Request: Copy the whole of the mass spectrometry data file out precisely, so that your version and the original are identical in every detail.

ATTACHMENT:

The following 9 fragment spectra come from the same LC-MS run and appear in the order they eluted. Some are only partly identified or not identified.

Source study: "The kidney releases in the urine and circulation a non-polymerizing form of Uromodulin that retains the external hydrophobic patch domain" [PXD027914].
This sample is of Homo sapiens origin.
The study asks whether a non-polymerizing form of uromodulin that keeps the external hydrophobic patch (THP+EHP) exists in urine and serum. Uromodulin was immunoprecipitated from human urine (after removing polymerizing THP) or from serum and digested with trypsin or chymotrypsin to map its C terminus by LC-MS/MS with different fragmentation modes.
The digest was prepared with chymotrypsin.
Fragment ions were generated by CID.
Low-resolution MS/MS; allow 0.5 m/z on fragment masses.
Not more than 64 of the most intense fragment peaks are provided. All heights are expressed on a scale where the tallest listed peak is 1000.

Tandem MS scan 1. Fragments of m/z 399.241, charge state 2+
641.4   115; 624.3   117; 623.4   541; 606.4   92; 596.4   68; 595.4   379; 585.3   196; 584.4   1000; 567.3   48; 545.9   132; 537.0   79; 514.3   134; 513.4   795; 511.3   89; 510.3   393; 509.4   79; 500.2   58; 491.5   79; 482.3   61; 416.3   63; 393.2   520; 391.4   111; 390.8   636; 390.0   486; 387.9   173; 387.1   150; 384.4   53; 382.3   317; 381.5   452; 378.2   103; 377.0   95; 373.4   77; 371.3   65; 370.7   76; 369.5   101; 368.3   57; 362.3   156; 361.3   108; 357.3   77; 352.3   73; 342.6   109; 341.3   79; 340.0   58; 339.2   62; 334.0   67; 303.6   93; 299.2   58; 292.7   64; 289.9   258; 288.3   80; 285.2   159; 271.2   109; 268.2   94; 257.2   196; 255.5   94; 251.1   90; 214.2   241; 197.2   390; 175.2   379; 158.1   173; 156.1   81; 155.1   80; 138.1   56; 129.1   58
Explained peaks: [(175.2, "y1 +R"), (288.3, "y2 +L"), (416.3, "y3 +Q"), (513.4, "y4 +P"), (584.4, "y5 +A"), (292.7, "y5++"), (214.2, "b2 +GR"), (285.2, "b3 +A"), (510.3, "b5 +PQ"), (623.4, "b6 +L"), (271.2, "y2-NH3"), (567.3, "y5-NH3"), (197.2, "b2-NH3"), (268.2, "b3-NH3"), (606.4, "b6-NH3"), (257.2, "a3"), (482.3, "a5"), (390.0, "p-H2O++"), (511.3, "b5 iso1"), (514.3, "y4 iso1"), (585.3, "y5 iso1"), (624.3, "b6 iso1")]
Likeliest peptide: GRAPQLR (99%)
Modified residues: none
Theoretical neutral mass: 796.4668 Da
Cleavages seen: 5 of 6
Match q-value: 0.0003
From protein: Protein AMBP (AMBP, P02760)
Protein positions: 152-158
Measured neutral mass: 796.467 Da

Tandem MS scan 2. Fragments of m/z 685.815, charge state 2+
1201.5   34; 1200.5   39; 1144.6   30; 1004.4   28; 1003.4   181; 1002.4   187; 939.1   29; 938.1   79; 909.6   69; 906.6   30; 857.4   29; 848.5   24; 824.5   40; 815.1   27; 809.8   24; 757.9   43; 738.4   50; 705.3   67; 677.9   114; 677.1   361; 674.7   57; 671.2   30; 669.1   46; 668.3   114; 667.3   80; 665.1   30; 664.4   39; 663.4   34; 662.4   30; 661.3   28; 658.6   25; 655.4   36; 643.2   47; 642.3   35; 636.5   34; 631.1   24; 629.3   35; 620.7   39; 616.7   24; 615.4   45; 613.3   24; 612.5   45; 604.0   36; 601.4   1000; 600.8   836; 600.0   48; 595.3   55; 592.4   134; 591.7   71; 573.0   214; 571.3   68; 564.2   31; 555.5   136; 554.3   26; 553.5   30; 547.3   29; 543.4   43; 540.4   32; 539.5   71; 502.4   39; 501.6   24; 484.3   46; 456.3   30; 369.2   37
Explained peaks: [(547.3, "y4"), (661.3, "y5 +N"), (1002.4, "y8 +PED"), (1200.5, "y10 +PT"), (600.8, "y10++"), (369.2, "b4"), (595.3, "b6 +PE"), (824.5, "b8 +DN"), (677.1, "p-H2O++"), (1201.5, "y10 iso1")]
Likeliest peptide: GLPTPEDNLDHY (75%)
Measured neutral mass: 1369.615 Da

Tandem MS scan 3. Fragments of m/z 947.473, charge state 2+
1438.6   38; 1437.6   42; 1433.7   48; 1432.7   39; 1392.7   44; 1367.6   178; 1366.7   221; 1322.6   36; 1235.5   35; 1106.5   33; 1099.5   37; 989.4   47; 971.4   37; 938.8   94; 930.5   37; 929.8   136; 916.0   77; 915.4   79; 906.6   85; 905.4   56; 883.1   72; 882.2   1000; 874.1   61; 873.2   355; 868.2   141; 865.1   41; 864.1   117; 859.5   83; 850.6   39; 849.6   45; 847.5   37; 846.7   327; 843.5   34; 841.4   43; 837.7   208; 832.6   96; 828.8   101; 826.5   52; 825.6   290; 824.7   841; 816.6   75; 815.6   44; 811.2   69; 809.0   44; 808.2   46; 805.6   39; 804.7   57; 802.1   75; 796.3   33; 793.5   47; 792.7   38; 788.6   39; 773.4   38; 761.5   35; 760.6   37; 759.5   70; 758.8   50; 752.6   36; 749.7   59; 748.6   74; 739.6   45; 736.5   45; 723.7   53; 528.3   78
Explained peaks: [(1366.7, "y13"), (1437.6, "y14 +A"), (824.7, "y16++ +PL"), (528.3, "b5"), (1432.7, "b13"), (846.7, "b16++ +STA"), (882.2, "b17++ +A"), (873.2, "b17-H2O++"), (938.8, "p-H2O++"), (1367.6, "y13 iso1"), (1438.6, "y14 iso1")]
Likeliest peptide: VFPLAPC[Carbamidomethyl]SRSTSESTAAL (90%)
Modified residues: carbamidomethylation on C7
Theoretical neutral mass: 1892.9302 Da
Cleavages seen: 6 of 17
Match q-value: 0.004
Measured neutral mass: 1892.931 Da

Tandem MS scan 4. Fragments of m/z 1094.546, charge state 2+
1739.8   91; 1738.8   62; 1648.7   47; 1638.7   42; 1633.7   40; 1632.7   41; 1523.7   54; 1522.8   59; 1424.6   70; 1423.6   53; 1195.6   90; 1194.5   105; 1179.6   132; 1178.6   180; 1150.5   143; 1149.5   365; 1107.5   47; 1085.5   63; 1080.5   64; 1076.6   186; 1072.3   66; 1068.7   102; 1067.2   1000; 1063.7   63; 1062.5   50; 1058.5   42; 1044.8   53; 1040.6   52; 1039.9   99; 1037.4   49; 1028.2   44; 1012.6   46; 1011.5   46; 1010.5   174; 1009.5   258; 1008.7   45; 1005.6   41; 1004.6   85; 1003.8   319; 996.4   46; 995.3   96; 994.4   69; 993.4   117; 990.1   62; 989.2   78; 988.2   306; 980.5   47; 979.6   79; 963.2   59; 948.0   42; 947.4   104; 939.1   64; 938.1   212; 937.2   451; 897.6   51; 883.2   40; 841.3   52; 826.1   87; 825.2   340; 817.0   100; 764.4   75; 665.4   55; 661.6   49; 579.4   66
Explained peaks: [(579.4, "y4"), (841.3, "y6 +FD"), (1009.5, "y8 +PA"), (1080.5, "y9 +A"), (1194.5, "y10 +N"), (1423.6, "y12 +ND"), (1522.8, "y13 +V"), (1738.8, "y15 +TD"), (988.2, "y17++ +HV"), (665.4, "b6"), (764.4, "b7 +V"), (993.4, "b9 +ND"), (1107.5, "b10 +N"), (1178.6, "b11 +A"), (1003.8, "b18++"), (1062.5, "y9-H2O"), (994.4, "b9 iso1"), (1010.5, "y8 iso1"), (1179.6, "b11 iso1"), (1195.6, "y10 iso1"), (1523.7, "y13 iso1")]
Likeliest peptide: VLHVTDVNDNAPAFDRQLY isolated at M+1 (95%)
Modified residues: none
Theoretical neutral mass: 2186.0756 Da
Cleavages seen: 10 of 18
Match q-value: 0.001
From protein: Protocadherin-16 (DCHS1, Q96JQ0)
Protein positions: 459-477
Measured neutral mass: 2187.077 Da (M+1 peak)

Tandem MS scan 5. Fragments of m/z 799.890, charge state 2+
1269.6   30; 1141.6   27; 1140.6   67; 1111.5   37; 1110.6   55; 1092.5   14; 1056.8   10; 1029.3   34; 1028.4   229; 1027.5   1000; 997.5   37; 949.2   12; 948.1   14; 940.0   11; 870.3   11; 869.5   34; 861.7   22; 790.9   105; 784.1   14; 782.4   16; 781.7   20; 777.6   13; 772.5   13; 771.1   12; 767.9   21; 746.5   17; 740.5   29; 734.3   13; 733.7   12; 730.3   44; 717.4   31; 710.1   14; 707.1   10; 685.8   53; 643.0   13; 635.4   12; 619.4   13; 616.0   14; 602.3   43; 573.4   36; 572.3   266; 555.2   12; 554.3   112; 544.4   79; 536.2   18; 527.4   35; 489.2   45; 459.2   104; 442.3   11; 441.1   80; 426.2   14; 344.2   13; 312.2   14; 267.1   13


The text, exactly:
The following 9 fragment spectra come from the same LC-MS run and appear in the order they eluted. Some are only partly identified or not identified.

Source study: "The kidney releases in the urine and circulation a non-polymerizing form of Uromodulin that retains the external hydrophobic patch domain" [PXD027914].
This sample is of Homo sapiens origin.
The study asks whether a non-polymerizing form of uromodulin that keeps the external hydrophobic patch (THP+EHP) exists in urine and serum. Uromodulin was immunoprecipitated from human urine (after removing polymerizing THP) or from serum and digested with trypsin or chymotrypsin to map its C terminus by LC-MS/MS with different fragmentation modes.
The digest was prepared with chymotrypsin.
Fragment ions were generated by CID.
Low-resolution MS/MS; allow 0.5 m/z on fragment masses.
Not more than 64 of the most intense fragment peaks are provided. All heights are expressed on a scale where the tallest listed peak is 1000.

Tandem MS scan 1. Fragments of m/z 399.241, charge state 2+
641.4   115; 624.3   117; 623.4   541; 606.4   92; 596.4   68; 595.4   379; 585.3   196; 584.4   1000; 567.3   48; 545.9   132; 537.0   79; 514.3   134; 513.4   795; 511.3   89; 510.3   393; 509.4   79; 500.2   58; 491.5   79; 482.3   61; 416.3   63; 393.2   520; 391.4   111; 390.8   636; 390.0   486; 387.9   173; 387.1   150; 384.4   53; 382.3   317; 381.5   452; 378.2   103; 377.0   95; 373.4   77; 371.3   65; 370.7   76; 369.5   101; 368.3   57; 362.3   156; 361.3   108; 357.3   77; 352.3   73; 342.6   109; 341.3   79; 340.0   58; 339.2   62; 334.0   67; 303.6   93; 299.2   58; 292.7   64; 289.9   258; 288.3   80; 285.2   159; 271.2   109; 268.2   94; 257.2   196; 255.5   94; 251.1   90; 214.2   241; 197.2   390; 175.2   379; 158.1   173; 156.1   81; 155.1   80; 138.1   56; 129.1   58
Explained peaks: [(175.2, "y1 +R"), (288.3, "y2 +L"), (416.3, "y3 +Q"), (513.4, "y4 +P"), (584.4, "y5 +A"), (292.7, "y5++"), (214.2, "b2 +GR"), (285.2, "b3 +A"), (510.3, "b5 +PQ"), (623.4, "b6 +L"), (271.2, "y2-NH3"), (567.3, "y5-NH3"), (197.2, "b2-NH3"), (268.2, "b3-NH3"), (606.4, "b6-NH3"), (257.2, "a3"), (482.3, "a5"), (390.0, "p-H2O++"), (511.3, "b5 iso1"), (514.3, "y4 iso1"), (585.3, "y5 iso1"), (624.3, "b6 iso1")]
Likeliest peptide: GRAPQLR (99%)
Modified residues: none
Theoretical neutral mass: 796.4668 Da
Cleavages seen: 5 of 6
Match q-value: 0.0003
From protein: Protein AMBP (AMBP, P02760)
Protein positions: 152-158
Measured neutral mass: 796.467 Da

Tandem MS scan 2. Fragments of m/z 685.815, charge state 2+
1201.5   34; 1200.5   39; 1144.6   30; 1004.4   28; 1003.4   181; 1002.4   187; 939.1   29; 938.1   79; 909.6   69; 906.6   30; 857.4   29; 848.5   24; 824.5   40; 815.1   27; 809.8   24; 757.9   43; 738.4   50; 705.3   67; 677.9   114; 677.1   361; 674.7   57; 671.2   30; 669.1   46; 668.3   114; 667.3   80; 665.1   30; 664.4   39; 663.4   34; 662.4   30; 661.3   28; 658.6   25; 655.4   36; 643.2   47; 642.3   35; 636.5   34; 631.1   24; 629.3   35; 620.7   39; 616.7   24; 615.4   45; 613.3   24; 612.5   45; 604.0   36; 601.4   1000; 600.8   836; 600.0   48; 595.3   55; 592.4   134; 591.7   71; 573.0   214; 571.3   68; 564.2   31; 555.5   136; 554.3   26; 553.5   30; 547.3   29; 543.4   43; 540.4   32; 539.5   71; 502.4   39; 501.6   24; 484.3   46; 456.3   30; 369.2   37
Explained peaks: [(547.3, "y4"), (661.3, "y5 +N"), (1002.4, "y8 +PED"), (1200.5, "y10 +PT"), (600.8, "y10++"), (369.2, "b4"), (595.3, "b6 +PE"), (824.5, "b8 +DN"), (677.1, "p-H2O++"), (1201.5, "y10 iso1")]
Likeliest peptide: GLPTPEDNLDHY (75%)
Measured neutral mass: 1369.615 Da

Tandem MS scan 3. Fragments of m/z 947.473, charge state 2+
1438.6   38; 1437.6   42; 1433.7   48; 1432.7   39; 1392.7   44; 1367.6   178; 1366.7   221; 1322.6   36; 1235.5   35; 1106.5   33; 1099.5   37; 989.4   47; 971.4   37; 938.8   94; 930.5   37; 929.8   136; 916.0   77; 915.4   79; 906.6   85; 905.4   56; 883.1   72; 882.2   1000; 874.1   61; 873.2   355; 868.2   141; 865.1   41; 864.1   117; 859.5   83; 850.6   39; 849.6   45; 847.5   37; 846.7   327; 843.5   34; 841.4   43; 837.7   208; 832.6   96; 828.8   101; 826.5   52; 825.6   290; 824.7   841; 816.6   75; 815.6   44; 811.2   69; 809.0   44; 808.2   46; 805.6   39; 804.7   57; 802.1   75; 796.3   33; 793.5   47; 792.7   38; 788.6   39; 773.4   38; 761.5   35; 760.6   37; 759.5   70; 758.8   50; 752.6   36; 749.7   59; 748.6   74; 739.6   45; 736.5   45; 723.7   53; 528.3   78
Explained peaks: [(1366.7, "y13"), (1437.6, "y14 +A"), (824.7, "y16++ +PL"), (528.3, "b5"), (1432.7, "b13"), (846.7, "b16++ +STA"), (882.2, "b17++ +A"), (873.2, "b17-H2O++"), (938.8, "p-H2O++"), (1367.6, "y13 iso1"), (1438.6, "y14 iso1")]
Likeliest peptide: VFPLAPC[Carbamidomethyl]SRSTSESTAAL (90%)
Modified residues: carbamidomethylation on C7
Theoretical neutral mass: 1892.9302 Da
Cleavages seen: 6 of 17
Match q-value: 0.004
Measured neutral mass: 1892.931 Da

Tandem MS scan 4. Fragments of m/z 1094.546, charge state 2+
1739.8   91; 1738.8   62; 1648.7   47; 1638.7   42; 1633.7   40; 1632.7   41; 1523.7   54; 1522.8   59; 1424.6   70; 1423.6   53; 1195.6   90; 1194.5   105; 1179.6   132; 1178.6   180; 1150.5   143; 1149.5   365; 1107.5   47; 1085.5   63; 1080.5   64; 1076.6   186; 1072.3   66; 1068.7   102; 1067.2   1000; 1063.7   63; 1062.5   50; 1058.5   42; 1044.8   53; 1040.6   52; 1039.9   99; 1037.4   49; 1028.2   44; 1012.6   46; 1011.5   46; 1010.5   174; 1009.5   258; 1008.7   45; 1005.6   41; 1004.6   85; 1003.8   319; 996.4   46; 995.3   96; 994.4   69; 993.4   117; 990.1   62; 989.2   78; 988.2   306; 980.5   47; 979.6   79; 963.2   59; 948.0   42; 947.4   104; 939.1   64; 938.1   212; 937.2   451; 897.6   51; 883.2   40; 841.3   52; 826.1   87; 825.2   340; 817.0   100; 764.4   75; 665.4   55; 661.6   49; 579.4   66
Explained peaks: [(579.4, "y4"), (841.3, "y6 +FD"), (1009.5, "y8 +PA"), (1080.5, "y9 +A"), (1194.5, "y10 +N"), (1423.6, "y12 +ND"), (1522.8, "y13 +V"), (1738.8, "y15 +TD"), (988.2, "y17++ +HV"), (665.4, "b6"), (764.4, "b7 +V"), (993.4, "b9 +ND"), (1107.5, "b10 +N"), (1178.6, "b11 +A"), (1003.8, "b18++"), (1062.5, "y9-H2O"), (994.4, "b9 iso1"), (1010.5, "y8 iso1"), (1179.6, "b11 iso1"), (1195.6, "y10 iso1"), (1523.7, "y13 iso1")]
Likeliest peptide: VLHVTDVNDNAPAFDRQLY isolated at M+1 (95%)
Modified residues: none
Theoretical neutral mass: 2186.0756 Da
Cleavages seen: 10 of 18
Match q-value: 0.001
From protein: Protocadherin-16 (DCHS1, Q96JQ0)
Protein positions: 459-477
Measured neutral mass: 2187.077 Da (M+1 peak)

Tandem MS scan 5. Fragments of m/z 799.890, charge state 2+
1269.6   30; 1141.6   27; 1140.6   67; 1111.5   37; 1110.6   55; 1092.5   14; 1056.8   10; 1029.3   34; 1028.4   229; 1027.5   1000; 997.5   37; 949.2   12; 948.1   14; 940.0   11; 870.3   11; 869.5   34; 861.7   22; 790.9   105; 784.1   14; 782.4   16; 781.7   20; 777.6   13; 772.5   13; 771.1   12; 767.9   21; 746.5   17; 740.5   29; 734.3   13; 733.7   12; 730.3   44; 717.4   31; 710.1   14; 707.1   10; 685.8   53; 643.0   13; 635.4   12; 619.4   13; 616.0   14; 602.3   43; 573.4   36; 572.3   266; 555.2   12; 554.3   112; 544.4   79; 536.2   18; 527.4   35; 489.2   45; 459.2   104; 442.3   11; 441.1   80; 426.2   14; 344.2   13; 312.2   14; 267.1   13